'Everyone has a duty' to tackle rising antisemitism, says Keir Starmer

The Labour leader also pledged to increase co-operation with the CST if his party wins next year's general election


LONDON, ENGLAND - SEPTEMBER 8: Sir Keir Starmer, Leader of the Labour Party of the United Kingdom talks with others in the meeting on September 8, 2023 in London, England. Labour's six Metro Mayors and the Leader of the Labour Party met with candidates Richard Parker (West Mids) and Claire Ward (East Mids) ahead of Midlands Mayoral Elections due to take place next May. (Photo by Belinda Jiao/Getty Images)

Sir Keir Starmer has spoken of the need to “ramp up” work to combat antisemitic hate crimes in the UK.

The Labour leader reaffirmed his commitment to tackling anti-Jewish hatred while pledging to increase co-operation with the Community Security Trust (CST) and the government’s antisemitism adviser if his party wins next year’s general election.

Speaking during a visit to the Independent Jewish Day School in Hendon on Friday, Sir Keir praised the CST and Lord John Mann, stressing there should not be “any reduction” in engagement with either party under a Labour government.

His comments came after a CST report released in August showed a rise in anti-Jewish hate over the last ten years. Figures showed 223 incidents were recorded by the CST in the first half of 2013 compared with 803 in the first half of this year, though the true number is likely to be much higher.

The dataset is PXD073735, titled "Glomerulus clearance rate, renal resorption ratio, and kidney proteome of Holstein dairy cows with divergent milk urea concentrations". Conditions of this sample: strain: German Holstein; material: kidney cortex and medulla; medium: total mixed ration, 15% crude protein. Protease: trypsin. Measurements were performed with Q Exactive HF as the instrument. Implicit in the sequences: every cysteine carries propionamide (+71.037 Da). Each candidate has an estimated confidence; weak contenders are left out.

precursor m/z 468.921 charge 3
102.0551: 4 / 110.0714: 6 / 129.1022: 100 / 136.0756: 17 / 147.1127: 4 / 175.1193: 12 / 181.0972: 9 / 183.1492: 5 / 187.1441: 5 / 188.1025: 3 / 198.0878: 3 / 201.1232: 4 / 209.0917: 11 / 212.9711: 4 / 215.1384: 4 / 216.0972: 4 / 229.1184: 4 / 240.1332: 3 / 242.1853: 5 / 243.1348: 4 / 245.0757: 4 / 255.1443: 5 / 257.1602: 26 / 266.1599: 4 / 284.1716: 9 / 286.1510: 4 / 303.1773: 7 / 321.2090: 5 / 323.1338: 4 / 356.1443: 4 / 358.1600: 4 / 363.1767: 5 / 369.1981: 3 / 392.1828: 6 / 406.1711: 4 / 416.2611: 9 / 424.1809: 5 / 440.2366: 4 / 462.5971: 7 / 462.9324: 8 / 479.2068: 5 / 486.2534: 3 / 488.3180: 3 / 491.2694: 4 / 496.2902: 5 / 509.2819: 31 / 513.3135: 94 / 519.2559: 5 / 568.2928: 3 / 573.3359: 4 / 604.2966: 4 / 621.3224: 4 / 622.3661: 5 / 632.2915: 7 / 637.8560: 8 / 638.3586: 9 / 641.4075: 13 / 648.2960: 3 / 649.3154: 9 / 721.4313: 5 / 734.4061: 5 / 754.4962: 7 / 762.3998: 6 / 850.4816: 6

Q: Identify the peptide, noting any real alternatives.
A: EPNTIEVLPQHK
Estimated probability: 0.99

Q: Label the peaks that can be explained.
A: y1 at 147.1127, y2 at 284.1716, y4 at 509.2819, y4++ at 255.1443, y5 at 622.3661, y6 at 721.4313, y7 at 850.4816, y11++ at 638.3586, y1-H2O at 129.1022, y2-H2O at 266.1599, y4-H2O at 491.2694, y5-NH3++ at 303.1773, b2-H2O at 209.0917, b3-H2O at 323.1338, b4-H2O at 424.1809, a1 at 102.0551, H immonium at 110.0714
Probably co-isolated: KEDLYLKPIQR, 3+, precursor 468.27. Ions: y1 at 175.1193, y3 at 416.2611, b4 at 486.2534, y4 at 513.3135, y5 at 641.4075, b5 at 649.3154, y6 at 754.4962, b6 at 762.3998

The highest number of recorded cases during that period, 1,371, was seen in 2021, when hostilities intensified between Israel and Hamas in Gaza.

Reflecting on the rise in antisemitism, Sir Keir said: “I think if you look at any of the statistics on antisemitic crime incidents and hate crime in particular the figures do go in the wrong direction, and you get these spikes each time there’s an incident.

“It’s the duty of all of us to deal with that.”

Asked if he would continue to co-operate with the CST and the independent antisemitism adviser if Labour won the next general election, Sir Keir told Jewish News: ”We would not only continue but strengthen those roles.

However, he added: “We have got to win the general election first before we get the privilege of being in a position to do that extra work.”

Six months ago, Home Secretary Suella Braverman increased the Jewish Community Protective Security grant by £1 million, bringing the total for the period for 2023 to 2024 to £15m. The CST distributes money from this fund to schools, synagogues and other communal buildings to help pay for protective measures including security guards, CCTV and alarm systems.

Deputy Chief Constable Mark Hamilton, the National Police Chiefs’ Council lead for hate crime, said at the time: “The right to live free from targeted abuse is a fundamental right that we all share and we will continue to work to bring offenders to justice.”

Despite making up less than 1 per cent of the UK population, Jews were the target of almost one quarter of all religiously motivated hate crimes recorded from 2021 to 2022.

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